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well represented in local government and city government, and, of course, in federal government. i continue to look forward to working with everyone here. thank you for the contribution you make to making our city one of the most majestic on this planet. have a great festival. thank you. [applause] supervisor avalos: good evening. i represent district 11 in san francisco, and as i became a candidate for supervisor and had been supervisor, i got to realize and learn more about the contributions of the arab- american community here in san francisco and the bay area. it is profound. i also got to really understand the link between the bay area and the middle east and how the conflict there affects us here locally as well, and we all live with this and strive for a world with peace, and part of that is a real understanding about the cultures of this world. we need to have a greater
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understanding and appreciation of the arab-american culture, the arab culture in the united states and in san francisco as well. this celebration is an important part of that work we have ahead of us together. i want to always say that my office is always open to hear from members of the community and to be invited to events in the community as well. i look forward to a partnership that lasts many years, and that we will all live together in a peaceful world. thank you. [applause] >> we as a community have had really an amazing year, from the hearings about the flotilla at the board of supervisors to the hearings at the human rights commission about racial profiling. it has been a profound year for us, and it has raised a tremendous amount of awareness, not only in city hall, but in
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northern california and the nation about the issues we face as a community, but it has not just been those issues we have faced. we also had what i think is probably the most successful festival we have had in a long time with the arab cultural center, and each year, the film festival gets better and better. it continues to tell the story of our community and change people's minds based on our -- on art. it is with that pleasure that i bring of our awardee for this year's arab heritage month certificate. michel, could you come up real quick? [applause] his work every year really changes people's hearts and minds. if you could just speak for a few minutes about the festival and the success you faced this year. here is the award for this year's fair of heritage month.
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thank you. [applause] -- this year's arab heritage month. thank you. [applause] >> find the executive director of the arab festival. -- i'm the executive director. will i accept this proclamation on behalf of the arab-american community in sentences go with deep gratitude and affection -- the arab-american community in san francisco with deep gratitude and affection. allow me to thank our mayor, gavin newsom, for establishing arab heritage month, which will always be proudly remembered by our community and future generations. [applause] our thanks and appreciation also goes to mike farrah, a community member, leader, and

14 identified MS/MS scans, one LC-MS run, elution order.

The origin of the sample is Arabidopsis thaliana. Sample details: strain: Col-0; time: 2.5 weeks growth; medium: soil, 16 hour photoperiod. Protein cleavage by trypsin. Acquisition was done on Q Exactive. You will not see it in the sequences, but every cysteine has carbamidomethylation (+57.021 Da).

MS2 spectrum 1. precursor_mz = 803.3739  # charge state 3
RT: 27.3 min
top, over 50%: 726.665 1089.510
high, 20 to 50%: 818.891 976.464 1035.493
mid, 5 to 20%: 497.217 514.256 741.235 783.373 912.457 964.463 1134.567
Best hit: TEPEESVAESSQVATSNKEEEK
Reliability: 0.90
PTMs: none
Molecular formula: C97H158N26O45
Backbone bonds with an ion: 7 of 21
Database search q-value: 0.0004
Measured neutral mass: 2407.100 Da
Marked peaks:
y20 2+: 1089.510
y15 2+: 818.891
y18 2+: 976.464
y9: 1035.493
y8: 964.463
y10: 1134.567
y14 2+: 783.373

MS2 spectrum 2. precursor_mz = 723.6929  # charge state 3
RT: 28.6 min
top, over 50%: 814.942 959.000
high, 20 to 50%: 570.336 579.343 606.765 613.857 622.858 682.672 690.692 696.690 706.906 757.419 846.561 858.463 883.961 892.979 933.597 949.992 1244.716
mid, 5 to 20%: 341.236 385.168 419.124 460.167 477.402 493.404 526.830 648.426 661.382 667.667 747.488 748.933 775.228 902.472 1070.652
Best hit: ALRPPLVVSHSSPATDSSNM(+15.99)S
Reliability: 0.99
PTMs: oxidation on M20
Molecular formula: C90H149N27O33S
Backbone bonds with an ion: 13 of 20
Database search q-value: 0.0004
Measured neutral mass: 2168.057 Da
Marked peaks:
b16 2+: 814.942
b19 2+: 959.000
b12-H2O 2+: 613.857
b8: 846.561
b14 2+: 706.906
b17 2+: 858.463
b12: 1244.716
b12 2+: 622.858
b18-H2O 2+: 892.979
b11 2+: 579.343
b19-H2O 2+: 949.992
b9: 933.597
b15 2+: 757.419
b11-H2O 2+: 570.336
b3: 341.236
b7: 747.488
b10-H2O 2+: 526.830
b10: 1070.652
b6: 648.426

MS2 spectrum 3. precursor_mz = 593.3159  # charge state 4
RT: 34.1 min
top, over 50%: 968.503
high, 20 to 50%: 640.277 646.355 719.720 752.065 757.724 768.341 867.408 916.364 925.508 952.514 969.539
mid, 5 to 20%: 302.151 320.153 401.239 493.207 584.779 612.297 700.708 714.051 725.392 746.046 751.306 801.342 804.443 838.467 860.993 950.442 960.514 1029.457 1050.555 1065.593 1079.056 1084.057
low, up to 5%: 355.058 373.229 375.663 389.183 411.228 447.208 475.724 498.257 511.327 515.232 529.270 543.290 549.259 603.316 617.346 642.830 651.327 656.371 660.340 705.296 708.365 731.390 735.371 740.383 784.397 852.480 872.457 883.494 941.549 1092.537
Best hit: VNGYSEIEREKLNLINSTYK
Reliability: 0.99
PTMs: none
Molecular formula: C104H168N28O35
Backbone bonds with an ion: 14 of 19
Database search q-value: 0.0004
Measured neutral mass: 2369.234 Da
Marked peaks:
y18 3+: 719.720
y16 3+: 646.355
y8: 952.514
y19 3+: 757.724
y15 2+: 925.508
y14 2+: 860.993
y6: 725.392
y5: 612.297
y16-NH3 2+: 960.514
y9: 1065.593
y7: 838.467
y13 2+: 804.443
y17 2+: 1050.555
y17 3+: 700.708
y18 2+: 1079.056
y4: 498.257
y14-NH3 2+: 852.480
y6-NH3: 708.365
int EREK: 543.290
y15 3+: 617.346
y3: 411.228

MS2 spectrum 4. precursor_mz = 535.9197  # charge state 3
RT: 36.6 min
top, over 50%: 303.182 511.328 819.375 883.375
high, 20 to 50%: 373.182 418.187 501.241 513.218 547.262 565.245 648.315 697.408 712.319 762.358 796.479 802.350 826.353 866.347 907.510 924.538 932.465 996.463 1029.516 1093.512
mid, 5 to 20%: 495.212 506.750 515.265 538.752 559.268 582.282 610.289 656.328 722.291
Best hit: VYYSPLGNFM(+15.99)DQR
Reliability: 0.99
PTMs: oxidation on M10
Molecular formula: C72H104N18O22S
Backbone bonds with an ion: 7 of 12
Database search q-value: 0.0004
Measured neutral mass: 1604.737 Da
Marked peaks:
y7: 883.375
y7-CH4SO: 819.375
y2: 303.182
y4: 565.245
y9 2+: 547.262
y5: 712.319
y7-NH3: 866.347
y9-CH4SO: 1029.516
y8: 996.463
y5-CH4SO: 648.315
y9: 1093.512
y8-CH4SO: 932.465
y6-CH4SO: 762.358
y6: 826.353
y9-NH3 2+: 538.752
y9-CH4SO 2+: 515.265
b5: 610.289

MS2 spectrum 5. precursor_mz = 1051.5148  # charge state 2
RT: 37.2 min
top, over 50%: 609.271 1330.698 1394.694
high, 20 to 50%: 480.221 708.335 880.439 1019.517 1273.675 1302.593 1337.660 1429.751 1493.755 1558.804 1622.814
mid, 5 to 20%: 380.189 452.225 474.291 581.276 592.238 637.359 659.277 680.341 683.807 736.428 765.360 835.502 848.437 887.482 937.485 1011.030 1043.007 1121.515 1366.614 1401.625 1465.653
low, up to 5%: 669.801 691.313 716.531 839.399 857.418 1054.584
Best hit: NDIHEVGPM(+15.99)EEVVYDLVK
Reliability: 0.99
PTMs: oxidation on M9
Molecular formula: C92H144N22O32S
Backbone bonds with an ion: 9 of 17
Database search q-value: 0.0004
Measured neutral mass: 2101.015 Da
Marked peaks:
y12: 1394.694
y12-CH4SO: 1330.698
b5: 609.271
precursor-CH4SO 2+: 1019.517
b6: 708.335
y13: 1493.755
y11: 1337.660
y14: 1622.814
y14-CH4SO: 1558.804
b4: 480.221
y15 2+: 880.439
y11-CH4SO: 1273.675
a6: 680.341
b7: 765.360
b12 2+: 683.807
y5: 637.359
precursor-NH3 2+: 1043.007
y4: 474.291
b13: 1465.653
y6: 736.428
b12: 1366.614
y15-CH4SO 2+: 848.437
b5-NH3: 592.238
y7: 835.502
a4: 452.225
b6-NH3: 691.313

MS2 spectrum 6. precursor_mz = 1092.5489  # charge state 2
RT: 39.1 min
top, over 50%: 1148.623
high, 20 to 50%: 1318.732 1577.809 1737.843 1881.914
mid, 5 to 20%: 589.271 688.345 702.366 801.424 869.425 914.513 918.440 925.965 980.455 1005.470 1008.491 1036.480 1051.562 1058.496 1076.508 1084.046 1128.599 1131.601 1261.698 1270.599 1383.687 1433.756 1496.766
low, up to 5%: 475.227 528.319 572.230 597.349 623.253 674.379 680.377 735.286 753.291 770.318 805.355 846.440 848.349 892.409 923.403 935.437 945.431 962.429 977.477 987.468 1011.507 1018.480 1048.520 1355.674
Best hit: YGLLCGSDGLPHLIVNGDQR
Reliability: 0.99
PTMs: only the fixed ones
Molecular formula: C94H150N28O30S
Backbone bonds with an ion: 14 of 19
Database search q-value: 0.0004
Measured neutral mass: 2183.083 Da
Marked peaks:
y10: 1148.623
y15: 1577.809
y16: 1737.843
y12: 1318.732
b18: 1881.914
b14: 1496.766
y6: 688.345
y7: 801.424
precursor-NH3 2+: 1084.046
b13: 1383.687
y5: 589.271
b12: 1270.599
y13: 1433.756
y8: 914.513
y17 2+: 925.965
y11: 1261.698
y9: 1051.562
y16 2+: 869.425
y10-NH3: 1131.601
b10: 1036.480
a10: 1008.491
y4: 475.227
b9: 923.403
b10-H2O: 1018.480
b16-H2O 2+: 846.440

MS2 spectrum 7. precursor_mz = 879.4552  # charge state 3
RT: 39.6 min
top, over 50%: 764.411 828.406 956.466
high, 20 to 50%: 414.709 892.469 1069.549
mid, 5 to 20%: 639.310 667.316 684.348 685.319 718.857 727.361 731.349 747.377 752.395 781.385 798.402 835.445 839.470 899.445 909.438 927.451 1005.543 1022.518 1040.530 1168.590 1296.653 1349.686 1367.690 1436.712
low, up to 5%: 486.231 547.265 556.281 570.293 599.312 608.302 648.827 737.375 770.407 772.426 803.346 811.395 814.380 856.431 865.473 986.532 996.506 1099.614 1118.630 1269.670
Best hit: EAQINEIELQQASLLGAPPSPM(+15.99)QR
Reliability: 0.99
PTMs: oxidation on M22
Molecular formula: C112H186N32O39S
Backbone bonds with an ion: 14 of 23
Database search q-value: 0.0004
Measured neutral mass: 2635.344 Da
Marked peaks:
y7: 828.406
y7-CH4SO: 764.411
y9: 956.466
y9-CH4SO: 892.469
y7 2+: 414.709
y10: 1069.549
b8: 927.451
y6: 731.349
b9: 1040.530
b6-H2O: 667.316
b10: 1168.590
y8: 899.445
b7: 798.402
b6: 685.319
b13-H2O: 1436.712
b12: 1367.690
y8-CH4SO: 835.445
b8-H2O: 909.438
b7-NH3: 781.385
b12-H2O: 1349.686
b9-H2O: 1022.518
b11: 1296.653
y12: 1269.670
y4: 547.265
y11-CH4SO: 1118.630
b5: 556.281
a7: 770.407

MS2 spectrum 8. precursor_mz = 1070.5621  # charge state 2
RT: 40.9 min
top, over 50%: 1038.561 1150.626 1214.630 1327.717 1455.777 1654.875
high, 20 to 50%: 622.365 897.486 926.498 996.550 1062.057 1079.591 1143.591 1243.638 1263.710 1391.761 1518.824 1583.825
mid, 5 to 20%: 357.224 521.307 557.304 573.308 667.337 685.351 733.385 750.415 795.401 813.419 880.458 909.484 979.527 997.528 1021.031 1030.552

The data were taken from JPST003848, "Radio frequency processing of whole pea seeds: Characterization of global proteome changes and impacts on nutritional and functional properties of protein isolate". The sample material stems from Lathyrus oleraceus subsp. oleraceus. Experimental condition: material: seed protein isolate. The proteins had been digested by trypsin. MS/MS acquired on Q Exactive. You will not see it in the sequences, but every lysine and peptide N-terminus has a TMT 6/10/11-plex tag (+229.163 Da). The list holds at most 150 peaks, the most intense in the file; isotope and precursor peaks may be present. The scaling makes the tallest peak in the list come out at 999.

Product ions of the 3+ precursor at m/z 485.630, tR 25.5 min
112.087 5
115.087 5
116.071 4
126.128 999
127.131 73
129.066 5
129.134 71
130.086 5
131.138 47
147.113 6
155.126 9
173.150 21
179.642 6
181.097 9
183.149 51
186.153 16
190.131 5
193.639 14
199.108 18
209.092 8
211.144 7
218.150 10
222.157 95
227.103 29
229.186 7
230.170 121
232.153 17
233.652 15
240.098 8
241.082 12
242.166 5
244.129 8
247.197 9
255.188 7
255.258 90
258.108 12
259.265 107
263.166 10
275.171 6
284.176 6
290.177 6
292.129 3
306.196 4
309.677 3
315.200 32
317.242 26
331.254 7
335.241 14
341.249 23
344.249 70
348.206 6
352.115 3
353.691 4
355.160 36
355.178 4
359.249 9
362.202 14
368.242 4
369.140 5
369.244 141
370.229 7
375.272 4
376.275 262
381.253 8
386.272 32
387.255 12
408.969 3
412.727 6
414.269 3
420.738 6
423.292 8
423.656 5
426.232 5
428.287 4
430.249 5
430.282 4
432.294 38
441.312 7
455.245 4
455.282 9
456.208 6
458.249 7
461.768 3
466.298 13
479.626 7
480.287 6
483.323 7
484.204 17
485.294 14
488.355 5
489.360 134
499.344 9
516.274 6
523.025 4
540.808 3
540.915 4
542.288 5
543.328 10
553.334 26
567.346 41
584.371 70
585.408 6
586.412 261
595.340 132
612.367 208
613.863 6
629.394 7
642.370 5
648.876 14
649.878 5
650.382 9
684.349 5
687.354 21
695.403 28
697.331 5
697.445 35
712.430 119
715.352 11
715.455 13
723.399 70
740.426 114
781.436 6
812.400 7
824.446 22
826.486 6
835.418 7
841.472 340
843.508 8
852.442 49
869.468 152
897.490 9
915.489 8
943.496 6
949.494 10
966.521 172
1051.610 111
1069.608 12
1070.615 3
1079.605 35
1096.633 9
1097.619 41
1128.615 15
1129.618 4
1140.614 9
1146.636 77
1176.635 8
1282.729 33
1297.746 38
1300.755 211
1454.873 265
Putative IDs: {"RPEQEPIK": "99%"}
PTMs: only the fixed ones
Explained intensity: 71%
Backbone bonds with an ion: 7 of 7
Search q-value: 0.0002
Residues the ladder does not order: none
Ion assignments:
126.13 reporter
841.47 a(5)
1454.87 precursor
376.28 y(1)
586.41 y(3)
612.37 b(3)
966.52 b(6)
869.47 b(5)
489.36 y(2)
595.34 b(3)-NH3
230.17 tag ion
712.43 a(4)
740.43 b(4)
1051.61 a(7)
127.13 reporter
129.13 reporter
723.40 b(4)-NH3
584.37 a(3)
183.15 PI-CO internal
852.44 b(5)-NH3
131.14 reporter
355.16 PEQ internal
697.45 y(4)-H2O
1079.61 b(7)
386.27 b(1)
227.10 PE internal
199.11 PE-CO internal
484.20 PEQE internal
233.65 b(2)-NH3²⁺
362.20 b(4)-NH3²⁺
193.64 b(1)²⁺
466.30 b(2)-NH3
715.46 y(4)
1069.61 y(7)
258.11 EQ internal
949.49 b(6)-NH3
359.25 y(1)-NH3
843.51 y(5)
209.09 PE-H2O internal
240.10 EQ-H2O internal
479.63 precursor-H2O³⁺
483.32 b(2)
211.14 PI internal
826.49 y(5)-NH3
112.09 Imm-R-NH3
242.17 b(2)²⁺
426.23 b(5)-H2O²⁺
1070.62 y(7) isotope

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representatives who worked diligently to make this a reality for our community. lastly shadi elkarra, who tirelessly put the details for this event together to make it materialize on the ground. thank you for your dedication to our community. most of all, i would like to thank each and every one of you for being here to support this important occasion. this is an occasion that should become the space and base where the community comes together to address all our differences, whether real or perceived. the job of making our communities solid, relevant, prosperous comes from each one of us where we can make us successful individuals.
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one successful community, one voice, to proudly served our community's higher interest to collectively served our city and our country. arab-americans are not the other. our community is not to be feared. our community is to be relied on. it is a rich community in culture and talent and heritage. we are the defendants of people who build great cities like casa blogging, baghdad, cairo, jerusalem, damascus -- casa blanca. we are the people of the world who have given the world great profits and religions. -- great prophets and religions. thank you. [applause] >> every year that i have been in city hall, i have tried to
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take an intern from the community and try to teach them the ways of politics to make sure we have leadership that keeps coming, so eventually, we have candidates for office. like when a friend on the school board. is she here? -- like winifred on the school board. a couple of years back, i was wise enough to bring on an intern that has made all the difference for our community, especially with arab heritage month. he worked so hard for last year's event and has made this year a success. we were really concerned about timing, and we were not sure he would get to it, and shadi came to me and said that we had to do it, had to continue the tradition. without his work, this never would have happened. shadi, can i introduce you and have you say a few words? >> thank you, everyone, for